Volume 10 Supplement 1
Proceedings of the Seventh Scientific Meeting of The TMJ Association
Translational research in the genomic era: OPPERA study
- Luda Diatchenko1
© Diatchenko; licensee BioMed Central Ltd. 2014
Published: 15 December 2014
Temporomandibular Disorder (TMD) tends to coexist with other chronic pain conditions in affected individuals and is characterized by a report of pain greater than expected based on the results of a standard physical evaluation. The pathophysiology of this condition is largely unknown, the scientific field lacks biological markers for accurate diagnosis, and conventional therapeutics have limited effectiveness. Growing evidence suggests that chronic pain conditions are associated with both physical and psychological triggers, which initiate pain amplification and psychological distress; thus, susceptibility is dictated by complex interactions between genetic and environmental factors .
Materials and methods
The large human study named OPPERA, Orofacial Pain Prospective Evaluation and Risk Assessment Study, measures both phenotypic and genotypic markers in the TMD patients. The phenotypic markers of greatest interest include measures of pain amplification and psychological measures such as emotional distress, somatic awareness, psychosocial stress and catastrophizing. Genetic markers are also measured in a study by genotyping 2,924 single-nucleotide polymorphisms representing 358 genes known to be involved in systems relevant to pain perception .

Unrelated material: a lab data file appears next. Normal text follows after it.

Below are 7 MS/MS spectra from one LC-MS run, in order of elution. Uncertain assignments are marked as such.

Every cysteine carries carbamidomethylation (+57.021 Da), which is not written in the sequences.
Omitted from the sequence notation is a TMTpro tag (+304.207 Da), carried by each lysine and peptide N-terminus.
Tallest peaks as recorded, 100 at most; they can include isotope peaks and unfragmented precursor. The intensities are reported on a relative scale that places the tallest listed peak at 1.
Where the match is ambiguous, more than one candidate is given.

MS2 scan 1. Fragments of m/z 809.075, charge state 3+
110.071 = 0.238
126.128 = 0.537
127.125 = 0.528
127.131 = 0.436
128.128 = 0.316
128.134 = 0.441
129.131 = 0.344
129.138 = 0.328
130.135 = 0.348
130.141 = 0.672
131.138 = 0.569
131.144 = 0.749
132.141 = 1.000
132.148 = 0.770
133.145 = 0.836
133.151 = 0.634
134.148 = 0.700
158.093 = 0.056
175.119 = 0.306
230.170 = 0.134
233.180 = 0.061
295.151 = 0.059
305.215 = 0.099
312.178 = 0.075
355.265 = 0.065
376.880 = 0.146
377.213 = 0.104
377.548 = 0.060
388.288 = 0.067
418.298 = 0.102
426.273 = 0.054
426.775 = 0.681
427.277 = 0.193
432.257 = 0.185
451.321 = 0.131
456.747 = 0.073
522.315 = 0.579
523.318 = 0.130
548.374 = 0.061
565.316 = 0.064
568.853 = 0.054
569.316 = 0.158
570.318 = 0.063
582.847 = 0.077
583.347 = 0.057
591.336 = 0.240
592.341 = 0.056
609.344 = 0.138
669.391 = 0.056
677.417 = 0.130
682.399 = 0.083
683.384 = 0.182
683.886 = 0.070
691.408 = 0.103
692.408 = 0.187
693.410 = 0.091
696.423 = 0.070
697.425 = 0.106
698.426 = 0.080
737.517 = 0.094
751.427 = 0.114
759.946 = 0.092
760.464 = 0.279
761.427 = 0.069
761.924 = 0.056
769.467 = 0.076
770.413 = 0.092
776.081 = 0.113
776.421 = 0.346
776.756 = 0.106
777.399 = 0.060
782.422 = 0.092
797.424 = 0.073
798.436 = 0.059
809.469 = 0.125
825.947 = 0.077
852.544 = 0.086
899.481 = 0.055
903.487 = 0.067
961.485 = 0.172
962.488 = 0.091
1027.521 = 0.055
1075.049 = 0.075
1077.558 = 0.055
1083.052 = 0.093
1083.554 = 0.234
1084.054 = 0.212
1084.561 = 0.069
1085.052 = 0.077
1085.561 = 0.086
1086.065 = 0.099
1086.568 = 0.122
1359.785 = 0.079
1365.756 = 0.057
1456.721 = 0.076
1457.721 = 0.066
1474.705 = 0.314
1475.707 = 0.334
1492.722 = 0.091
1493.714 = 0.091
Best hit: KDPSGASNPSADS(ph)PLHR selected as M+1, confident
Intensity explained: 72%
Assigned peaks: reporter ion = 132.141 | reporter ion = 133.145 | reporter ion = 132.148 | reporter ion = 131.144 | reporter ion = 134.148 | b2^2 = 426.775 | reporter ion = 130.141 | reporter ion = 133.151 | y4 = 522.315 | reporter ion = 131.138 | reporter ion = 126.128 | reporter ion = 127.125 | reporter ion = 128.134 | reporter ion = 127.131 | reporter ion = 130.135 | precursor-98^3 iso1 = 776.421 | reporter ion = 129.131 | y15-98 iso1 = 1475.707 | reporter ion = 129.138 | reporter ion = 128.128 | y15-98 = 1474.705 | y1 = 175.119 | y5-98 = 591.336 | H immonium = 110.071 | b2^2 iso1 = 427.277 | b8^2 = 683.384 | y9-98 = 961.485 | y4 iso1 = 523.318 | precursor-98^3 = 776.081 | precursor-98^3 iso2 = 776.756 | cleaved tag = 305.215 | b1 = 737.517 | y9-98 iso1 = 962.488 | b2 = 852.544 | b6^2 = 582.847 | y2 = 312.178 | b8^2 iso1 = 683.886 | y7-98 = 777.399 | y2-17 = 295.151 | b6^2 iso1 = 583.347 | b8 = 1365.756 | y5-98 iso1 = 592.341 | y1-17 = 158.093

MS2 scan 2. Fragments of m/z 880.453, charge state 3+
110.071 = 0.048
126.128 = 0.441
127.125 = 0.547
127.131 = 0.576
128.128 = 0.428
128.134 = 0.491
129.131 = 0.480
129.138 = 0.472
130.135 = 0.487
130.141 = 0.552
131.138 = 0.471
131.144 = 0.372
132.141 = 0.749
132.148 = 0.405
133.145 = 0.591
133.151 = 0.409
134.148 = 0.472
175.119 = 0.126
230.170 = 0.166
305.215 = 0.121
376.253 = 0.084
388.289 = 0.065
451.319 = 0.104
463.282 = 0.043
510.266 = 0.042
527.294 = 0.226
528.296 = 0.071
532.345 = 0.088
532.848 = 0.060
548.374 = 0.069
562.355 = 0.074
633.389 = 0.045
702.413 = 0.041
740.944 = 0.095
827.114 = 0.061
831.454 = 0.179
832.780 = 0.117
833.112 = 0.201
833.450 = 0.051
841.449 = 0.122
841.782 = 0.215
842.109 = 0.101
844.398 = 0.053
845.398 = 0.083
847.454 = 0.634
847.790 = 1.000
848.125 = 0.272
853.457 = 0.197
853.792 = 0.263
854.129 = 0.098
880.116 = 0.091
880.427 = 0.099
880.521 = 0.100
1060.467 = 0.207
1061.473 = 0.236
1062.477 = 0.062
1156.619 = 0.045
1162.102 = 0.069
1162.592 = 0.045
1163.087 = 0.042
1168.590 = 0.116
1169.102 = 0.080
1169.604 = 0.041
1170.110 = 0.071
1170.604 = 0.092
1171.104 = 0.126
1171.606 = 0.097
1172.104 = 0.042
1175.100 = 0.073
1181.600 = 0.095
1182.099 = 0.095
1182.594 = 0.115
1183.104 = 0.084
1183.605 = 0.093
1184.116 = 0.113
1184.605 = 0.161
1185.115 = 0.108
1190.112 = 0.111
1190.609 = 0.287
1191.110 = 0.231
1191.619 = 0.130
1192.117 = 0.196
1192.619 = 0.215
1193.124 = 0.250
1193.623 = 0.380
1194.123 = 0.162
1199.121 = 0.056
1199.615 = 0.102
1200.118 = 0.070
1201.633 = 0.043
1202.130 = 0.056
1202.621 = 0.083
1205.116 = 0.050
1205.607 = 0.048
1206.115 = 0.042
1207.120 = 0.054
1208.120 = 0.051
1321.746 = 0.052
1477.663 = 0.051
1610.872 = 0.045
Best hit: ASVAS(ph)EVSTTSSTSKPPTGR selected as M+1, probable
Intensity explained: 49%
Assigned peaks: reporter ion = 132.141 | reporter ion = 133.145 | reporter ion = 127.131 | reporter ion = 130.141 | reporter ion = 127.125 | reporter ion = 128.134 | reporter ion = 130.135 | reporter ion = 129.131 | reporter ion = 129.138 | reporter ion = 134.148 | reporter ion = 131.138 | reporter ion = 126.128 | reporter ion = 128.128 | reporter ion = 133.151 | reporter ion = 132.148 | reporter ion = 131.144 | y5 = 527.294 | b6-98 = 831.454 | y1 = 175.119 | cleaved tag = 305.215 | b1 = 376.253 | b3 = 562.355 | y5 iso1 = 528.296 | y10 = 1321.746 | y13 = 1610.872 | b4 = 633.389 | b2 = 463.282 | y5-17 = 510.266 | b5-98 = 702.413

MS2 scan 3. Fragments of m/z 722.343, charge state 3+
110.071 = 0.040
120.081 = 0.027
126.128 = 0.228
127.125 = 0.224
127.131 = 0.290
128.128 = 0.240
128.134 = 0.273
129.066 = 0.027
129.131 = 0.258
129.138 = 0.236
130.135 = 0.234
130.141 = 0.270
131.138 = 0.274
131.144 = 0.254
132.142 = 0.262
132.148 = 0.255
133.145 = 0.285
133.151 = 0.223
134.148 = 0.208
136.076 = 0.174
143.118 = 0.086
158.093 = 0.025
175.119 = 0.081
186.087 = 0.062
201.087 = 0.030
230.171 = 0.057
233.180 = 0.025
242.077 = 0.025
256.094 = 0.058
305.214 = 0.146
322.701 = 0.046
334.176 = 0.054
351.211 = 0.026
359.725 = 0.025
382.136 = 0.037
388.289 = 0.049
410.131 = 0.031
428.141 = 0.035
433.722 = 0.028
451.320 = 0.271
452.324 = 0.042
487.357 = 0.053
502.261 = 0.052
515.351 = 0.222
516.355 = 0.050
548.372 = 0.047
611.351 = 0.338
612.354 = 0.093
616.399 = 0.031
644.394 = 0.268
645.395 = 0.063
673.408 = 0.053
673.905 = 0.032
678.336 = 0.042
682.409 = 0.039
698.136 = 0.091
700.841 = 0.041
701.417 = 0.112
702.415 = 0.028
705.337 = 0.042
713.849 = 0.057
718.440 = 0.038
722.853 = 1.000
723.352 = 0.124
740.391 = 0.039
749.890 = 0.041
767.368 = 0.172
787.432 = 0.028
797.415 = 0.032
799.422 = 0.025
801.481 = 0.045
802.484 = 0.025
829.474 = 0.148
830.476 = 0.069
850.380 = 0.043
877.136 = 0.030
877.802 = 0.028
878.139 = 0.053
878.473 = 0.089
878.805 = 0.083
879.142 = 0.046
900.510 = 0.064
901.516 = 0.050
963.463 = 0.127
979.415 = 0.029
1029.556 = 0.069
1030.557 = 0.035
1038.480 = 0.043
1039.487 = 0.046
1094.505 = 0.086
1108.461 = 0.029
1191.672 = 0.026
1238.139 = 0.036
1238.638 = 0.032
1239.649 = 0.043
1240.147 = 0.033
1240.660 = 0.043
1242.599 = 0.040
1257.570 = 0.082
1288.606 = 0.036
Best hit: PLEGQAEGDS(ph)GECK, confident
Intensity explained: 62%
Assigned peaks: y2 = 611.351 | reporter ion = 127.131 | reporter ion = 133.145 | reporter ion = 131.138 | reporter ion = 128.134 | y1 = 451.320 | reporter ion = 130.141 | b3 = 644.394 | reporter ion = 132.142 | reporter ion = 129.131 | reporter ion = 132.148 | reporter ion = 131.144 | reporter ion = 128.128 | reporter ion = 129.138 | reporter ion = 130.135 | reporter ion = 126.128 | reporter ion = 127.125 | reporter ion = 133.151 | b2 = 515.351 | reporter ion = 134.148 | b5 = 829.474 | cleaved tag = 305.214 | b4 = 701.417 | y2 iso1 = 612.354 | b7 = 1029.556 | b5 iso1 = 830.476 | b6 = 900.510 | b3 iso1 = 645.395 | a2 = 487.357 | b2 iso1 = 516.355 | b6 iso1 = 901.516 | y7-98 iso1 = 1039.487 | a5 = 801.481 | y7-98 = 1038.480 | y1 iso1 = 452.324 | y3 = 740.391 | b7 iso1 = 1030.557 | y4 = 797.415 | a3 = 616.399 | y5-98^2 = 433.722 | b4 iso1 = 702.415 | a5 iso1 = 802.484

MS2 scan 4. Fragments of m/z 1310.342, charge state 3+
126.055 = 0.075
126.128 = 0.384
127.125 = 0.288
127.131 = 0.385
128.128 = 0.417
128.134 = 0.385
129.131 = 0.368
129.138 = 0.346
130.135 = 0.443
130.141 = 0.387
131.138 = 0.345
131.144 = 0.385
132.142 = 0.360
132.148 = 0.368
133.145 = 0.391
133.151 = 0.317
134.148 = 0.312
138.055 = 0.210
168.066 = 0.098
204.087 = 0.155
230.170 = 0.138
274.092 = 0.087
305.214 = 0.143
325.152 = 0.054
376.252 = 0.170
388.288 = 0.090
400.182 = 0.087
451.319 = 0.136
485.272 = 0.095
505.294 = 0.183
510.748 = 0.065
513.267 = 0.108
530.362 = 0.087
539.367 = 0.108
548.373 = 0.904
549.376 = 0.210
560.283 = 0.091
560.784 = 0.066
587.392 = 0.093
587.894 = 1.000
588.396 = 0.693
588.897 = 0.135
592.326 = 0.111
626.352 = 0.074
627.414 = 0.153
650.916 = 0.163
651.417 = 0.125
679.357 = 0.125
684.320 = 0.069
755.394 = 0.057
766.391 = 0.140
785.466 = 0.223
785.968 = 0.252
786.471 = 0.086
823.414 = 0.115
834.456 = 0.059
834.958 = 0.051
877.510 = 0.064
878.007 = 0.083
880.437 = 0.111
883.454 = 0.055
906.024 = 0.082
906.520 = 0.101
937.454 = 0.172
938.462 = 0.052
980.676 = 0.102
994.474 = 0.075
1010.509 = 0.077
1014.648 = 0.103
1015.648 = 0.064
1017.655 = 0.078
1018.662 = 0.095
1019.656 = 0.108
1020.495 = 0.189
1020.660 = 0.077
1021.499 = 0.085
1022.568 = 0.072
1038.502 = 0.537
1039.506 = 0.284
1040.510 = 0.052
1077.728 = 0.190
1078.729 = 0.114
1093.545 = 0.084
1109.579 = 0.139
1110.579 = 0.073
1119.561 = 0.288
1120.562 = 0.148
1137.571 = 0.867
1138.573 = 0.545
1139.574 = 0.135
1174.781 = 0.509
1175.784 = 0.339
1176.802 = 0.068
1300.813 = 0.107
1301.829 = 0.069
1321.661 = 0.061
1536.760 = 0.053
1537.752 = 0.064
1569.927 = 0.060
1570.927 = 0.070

The OPPERA findings provided evidence for few single single-nucleotide polymorphisms to be associated with risk of TMD . Furthermore, several single-nucleotide polymorphisms exceeded Bonferroni correction for multiple comparison or false discovery rate thresholds for association with intermediate phenotypes shown to be predictive of TMD onset  One of the genes on which we focused our initial research efforts on was the epidermal growth factor receptor (EGFR). EGFR is activated by numerous endogenous ligands that traditionally promote cellular growth, proliferation and tissue regeneration. We first identified that SNPs in the gene loci encoding for EGFR and EREG are associated with the risk of chronic TMD in OPPERA and two other independent human cohorts. Subsequent experiments in animal models reveal the functional involvement of these proteins in the pain pathway, show pharmacological and genetic modulation of pain behavior in rodents and Drosophila, and define the relevant signaling pathway. EGFR–ErbB-4 heterodimer activation by EREG produces pain by regulating the PI3K/AKT/mTOR translational machinery and matrix metalloproteinase-9. As a result of these studies, EREG and EGFR–ErbB-4 can be viewed as novel targets for analgesic development.
Elucidation of the biological mechanisms by which these markers contribute to the perception of pain in these patients will enable the development of novel effective drugs and methodologies that permit better diagnoses and approaches to personalized medicine.
No financial relationships to disclose.
This abstract is being presented on behalf of an OPPERA study group.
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